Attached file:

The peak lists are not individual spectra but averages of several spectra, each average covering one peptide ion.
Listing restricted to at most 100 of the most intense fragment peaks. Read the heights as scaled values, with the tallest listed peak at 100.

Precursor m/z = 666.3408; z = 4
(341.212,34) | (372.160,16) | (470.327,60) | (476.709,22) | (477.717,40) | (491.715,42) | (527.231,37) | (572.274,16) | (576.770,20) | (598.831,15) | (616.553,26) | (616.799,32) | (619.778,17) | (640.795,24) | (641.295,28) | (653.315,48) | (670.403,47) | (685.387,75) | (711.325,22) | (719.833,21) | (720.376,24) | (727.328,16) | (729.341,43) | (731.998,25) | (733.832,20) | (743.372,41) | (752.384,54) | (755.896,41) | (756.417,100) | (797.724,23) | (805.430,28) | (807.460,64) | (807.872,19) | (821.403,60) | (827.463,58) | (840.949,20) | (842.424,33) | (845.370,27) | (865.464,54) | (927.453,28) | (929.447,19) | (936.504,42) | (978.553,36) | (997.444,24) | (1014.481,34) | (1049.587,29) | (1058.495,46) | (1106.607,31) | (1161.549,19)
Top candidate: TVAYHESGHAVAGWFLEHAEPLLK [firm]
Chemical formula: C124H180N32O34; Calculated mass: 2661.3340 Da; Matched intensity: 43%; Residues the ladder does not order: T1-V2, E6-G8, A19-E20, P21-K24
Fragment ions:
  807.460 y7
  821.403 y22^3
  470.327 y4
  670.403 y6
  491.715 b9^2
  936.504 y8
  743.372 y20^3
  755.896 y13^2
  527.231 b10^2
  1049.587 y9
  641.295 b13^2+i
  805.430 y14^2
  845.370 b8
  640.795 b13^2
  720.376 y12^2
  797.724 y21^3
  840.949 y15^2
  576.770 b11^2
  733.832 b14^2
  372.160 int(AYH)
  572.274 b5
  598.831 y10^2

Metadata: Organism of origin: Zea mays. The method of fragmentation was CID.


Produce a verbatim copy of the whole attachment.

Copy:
The peak lists are not individual spectra but averages of several spectra, each average covering one peptide ion.
Listing restricted to at most 100 of the most intense fragment peaks. Read the heights as scaled values, with the tallest listed peak at 100.

Precursor m/z = 666.3408; z = 4
(341.212,34) | (372.160,16) | (470.327,60) | (476.709,22) | (477.717,40) | (491.715,42) | (527.231,37) | (572.274,16) | (576.770,20) | (598.831,15) | (616.553,26) | (616.799,32) | (619.778,17) | (640.795,24) | (641.295,28) | (653.315,48) | (670.403,47) | (685.387,75) | (711.325,22) | (719.833,21) | (720.376,24) | (727.328,16) | (729.341,43) | (731.998,25) | (733.832,20) | (743.372,41) | (752.384,54) | (755.896,41) | (756.417,100) | (797.724,23) | (805.430,28) | (807.460,64) | (807.872,19) | (821.403,60) | (827.463,58) | (840.949,20) | (842.424,33) | (845.370,27) | (865.464,54) | (927.453,28) | (929.447,19) | (936.504,42) | (978.553,36) | (997.444,24) | (1014.481,34) | (1049.587,29) | (1058.495,46) | (1106.607,31) | (1161.549,19)
Top candidate: TVAYHESGHAVAGWFLEHAEPLLK [firm]
Chemical formula: C124H180N32O34; Calculated mass: 2661.3340 Da; Matched intensity: 43%; Residues the ladder does not order: T1-V2, E6-G8, A19-E20, P21-K24
Fragment ions:
  807.460 y7
  821.403 y22^3
  470.327 y4
  670.403 y6
  491.715 b9^2
  936.504 y8
  743.372 y20^3
  755.896 y13^2
  527.231 b10^2
  1049.587 y9
  641.295 b13^2+i
  805.430 y14^2
  845.370 b8
  640.795 b13^2
  720.376 y12^2
  797.724 y21^3
  840.949 y15^2
  576.770 b11^2
  733.832 b14^2
  372.160 int(AYH)
  572.274 b5
  598.831 y10^2

Metadata: Organism of origin: Zea mays. The method of fragmentation was CID.